By Gail Falkingham, Record Assistant
In this third post in our series on Richard III, we feature more archive material held at the North Yorkshire County Record Office, to celebrate Richard III’s connections with Middleham and North Yorkshire. This includes 15th century documents from the Lawson of Brough family archive, and a 17th century copy of the granting of the markets, fairs and tolls of Middleham to Richard Duke of Gloucester, 1480.
In previous posts, Focus on Middleham and Richard III: The Collegiate Church and The Castle, we featured material relating to Middleham and its collegiate church and castle.
Agreement for personal service from the Lawson family of Brough archive [ZRL]
During the Wars of the Roses (1455-1487), after the death of Richard Neville, who had defected to lead the Lancastrian army against the House of York at the Battle of Barnet in 1471, Richard, Duke of Gloucester took action to recruit the prominent retainers of the former Earl of Warwick, and a significant number of his own relatives, into his own service. Gaining the support of men of local status helped Richard to secure his position in the North under King Edward IV, his elder brother. One such retainer was William Burgh of Brough, near Catterick, North Yorkshire.
Amongst the Lawson family of Brough archive, which contains deeds and papers of the Burgh family from c.1270-1562, are three parchment documents dated 4th October 1471 [ZRL 1/35-37]. The first of these is an agreement for personal service between Richard, Duke of Gloucester and William Burgh, squire [ZRL 1/35].
This document confirms that William will support Richard for the rest of his life and, suitably horsed and harnessed, he will be ready to fight for the Duke in times of peace and war given reasonable warning and reward. The reward is mentioned as being a yearly fee of 10 marks sterling from the revenues of the vaccaries (cattle farms) of Sleigholme and the Lordship of Middleham:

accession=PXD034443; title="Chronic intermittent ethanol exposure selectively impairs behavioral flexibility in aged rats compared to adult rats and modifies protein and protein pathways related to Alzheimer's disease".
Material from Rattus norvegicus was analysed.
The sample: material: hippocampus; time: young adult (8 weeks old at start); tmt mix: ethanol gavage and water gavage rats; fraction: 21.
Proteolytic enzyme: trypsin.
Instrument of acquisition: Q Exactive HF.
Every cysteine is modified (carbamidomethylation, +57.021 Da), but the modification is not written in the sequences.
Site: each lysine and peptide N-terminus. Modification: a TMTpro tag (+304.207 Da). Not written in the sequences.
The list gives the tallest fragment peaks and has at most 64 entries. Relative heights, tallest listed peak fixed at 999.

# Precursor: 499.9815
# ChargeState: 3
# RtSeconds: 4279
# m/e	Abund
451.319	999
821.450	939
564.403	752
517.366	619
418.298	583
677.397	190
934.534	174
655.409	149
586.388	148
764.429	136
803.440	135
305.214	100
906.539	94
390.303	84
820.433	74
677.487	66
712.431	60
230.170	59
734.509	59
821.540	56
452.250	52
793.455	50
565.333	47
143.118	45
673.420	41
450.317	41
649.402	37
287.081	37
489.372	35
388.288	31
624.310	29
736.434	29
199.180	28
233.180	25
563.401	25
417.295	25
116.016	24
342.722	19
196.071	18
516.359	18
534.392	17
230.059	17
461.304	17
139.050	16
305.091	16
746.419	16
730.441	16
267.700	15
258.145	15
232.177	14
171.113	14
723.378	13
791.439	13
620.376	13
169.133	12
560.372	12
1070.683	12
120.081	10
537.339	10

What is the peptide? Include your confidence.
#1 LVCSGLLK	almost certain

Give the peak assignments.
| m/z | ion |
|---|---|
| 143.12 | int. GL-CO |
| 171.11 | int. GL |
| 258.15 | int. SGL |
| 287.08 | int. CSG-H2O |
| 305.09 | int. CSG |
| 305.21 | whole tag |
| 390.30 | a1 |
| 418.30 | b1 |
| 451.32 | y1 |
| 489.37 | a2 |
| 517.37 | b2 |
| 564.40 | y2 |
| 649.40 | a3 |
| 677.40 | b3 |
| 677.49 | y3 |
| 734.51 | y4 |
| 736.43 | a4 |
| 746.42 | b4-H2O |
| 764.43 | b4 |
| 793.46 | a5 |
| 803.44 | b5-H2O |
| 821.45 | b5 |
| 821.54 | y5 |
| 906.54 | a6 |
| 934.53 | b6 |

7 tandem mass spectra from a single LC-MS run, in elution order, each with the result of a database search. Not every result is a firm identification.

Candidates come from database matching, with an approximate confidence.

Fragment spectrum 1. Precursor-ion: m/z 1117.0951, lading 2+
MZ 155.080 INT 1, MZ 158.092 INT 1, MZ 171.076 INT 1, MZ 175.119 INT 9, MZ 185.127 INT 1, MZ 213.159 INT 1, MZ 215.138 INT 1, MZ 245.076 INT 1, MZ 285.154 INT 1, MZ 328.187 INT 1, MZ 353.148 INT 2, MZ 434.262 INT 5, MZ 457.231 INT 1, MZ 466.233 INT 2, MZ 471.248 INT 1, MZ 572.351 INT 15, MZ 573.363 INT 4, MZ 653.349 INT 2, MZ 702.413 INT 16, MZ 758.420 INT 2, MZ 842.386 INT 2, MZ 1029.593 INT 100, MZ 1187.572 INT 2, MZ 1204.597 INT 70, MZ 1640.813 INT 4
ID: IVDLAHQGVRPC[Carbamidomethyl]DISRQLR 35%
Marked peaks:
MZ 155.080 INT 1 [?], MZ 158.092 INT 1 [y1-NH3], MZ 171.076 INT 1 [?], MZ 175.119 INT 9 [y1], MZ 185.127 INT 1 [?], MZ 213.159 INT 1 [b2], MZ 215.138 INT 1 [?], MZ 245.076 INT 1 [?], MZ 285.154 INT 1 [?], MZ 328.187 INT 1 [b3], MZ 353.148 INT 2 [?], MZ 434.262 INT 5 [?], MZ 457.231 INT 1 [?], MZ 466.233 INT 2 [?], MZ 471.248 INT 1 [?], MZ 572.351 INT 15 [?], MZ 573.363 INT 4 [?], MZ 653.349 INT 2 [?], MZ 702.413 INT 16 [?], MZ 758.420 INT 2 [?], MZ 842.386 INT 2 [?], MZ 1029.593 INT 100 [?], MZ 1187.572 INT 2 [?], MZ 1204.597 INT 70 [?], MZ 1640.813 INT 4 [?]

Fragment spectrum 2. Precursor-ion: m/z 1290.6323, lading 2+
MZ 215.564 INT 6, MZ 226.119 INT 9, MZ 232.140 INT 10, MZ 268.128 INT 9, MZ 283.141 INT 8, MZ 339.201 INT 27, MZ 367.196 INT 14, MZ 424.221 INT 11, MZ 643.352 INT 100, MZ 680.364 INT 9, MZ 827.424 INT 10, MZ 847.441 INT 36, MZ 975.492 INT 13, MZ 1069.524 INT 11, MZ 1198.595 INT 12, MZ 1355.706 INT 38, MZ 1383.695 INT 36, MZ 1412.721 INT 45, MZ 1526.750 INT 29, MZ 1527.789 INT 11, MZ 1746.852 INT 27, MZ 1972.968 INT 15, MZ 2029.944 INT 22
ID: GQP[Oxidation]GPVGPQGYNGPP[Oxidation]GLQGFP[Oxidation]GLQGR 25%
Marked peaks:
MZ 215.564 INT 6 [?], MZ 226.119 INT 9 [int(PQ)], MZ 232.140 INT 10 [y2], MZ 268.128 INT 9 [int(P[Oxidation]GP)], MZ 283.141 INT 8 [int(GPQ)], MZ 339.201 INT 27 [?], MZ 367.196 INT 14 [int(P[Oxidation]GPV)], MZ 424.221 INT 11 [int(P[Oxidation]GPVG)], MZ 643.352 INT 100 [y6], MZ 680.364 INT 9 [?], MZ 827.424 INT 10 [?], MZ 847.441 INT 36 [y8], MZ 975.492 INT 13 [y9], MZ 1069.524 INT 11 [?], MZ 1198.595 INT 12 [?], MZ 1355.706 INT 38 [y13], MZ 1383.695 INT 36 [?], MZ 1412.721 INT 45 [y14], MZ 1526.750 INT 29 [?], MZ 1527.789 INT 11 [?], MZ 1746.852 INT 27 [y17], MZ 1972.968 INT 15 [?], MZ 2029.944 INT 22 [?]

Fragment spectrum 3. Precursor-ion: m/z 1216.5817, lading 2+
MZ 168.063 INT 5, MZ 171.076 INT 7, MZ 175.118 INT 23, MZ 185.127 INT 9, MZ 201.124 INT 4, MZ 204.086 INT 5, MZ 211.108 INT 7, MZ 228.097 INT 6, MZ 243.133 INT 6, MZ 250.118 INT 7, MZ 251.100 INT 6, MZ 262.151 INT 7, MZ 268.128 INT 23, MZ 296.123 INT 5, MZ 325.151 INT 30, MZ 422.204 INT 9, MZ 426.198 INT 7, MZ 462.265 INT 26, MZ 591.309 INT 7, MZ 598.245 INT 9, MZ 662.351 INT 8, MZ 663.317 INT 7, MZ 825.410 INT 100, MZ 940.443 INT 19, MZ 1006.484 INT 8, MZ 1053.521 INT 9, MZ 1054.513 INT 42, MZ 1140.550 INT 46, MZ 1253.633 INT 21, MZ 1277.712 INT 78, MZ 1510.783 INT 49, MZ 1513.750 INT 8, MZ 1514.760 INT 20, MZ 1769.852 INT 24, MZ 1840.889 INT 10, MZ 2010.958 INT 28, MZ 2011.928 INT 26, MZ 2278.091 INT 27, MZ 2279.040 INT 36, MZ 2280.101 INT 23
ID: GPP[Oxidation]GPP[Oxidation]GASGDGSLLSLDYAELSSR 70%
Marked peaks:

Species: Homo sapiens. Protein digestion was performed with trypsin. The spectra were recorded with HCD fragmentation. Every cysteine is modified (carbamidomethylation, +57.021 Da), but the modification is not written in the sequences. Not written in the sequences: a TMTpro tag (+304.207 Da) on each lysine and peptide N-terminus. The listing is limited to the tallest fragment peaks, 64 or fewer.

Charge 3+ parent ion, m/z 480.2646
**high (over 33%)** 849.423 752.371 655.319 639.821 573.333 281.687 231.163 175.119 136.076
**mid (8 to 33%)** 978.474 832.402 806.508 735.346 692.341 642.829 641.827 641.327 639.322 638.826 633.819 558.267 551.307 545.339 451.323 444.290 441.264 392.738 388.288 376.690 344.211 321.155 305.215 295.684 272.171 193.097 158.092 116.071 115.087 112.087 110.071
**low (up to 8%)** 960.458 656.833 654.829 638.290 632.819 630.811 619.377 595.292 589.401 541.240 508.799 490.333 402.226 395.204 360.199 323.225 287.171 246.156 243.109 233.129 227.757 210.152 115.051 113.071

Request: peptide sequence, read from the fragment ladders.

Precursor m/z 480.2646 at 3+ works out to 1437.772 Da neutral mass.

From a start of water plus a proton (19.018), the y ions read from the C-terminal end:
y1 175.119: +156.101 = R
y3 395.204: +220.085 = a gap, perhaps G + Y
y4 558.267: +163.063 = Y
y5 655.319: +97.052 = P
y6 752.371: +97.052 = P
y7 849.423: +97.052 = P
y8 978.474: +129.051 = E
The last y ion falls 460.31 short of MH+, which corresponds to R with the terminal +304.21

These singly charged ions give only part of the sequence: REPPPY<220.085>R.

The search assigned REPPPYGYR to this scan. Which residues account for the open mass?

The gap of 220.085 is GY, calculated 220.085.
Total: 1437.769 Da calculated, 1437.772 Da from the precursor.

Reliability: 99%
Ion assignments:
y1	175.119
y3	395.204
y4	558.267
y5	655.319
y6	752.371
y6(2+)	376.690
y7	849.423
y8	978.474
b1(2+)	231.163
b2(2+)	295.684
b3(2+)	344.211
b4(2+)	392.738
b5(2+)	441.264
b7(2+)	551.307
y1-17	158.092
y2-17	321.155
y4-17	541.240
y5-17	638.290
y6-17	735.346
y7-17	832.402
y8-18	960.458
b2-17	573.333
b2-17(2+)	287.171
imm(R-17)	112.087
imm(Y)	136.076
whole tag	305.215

“William is witholden and beleft for terme of his lief with and toward the said Duc ayeinst alle persons his higeaunce except, And the same William wele and covenably horsed and harnesed shalbe redie to ride come and goo with toward and for the said Duc aswel in tyme of peas as of werr’ as alle tymes and unto alle plac’ uppon resonable warnyng to be yoven unto hym on the behalf of the said Duc at his cost’ or resonable reward, the said William taking yerely for his fee ten marc’ st[erling] of thissues prouffit’ and revenues comyng and groweng aswel of the ferme of the vaccarie of Sleigholme as of the fermes and revenues of the lordship of Midelham by the hand’ of the receivors fermors baillyf’ or other occupiours therof for the tyme beyng at the termes of Martynmas and Whitsontyde by even portions. And the same Duc shall have the iij des of alle wynnyng’ of werre wonne or goton’ by the said William and the iij de of iij des of all his servaunt’ that he shal have at the wag’ or cost’ of the said Duc. And if any capitain or man of estate by the said William or any his servaunt’ by taken the said Duc shal have hym, yevyng to the taker resonab!e reward for hym”.
Two further documents in this collection confirm this reward; a warrant to the bailiff of the vaccaries of Sleigholme and lordship of Middleham to pay 10 marks each year to William Burgh [ZRL 1/36] and a letters patent of Richard, Duke of Gloucester conferring the right of such a payment to William Burgh for life [ZRL 1/37].
All three documents are signed by Richard in the top left as ‘R. Gloucestre’.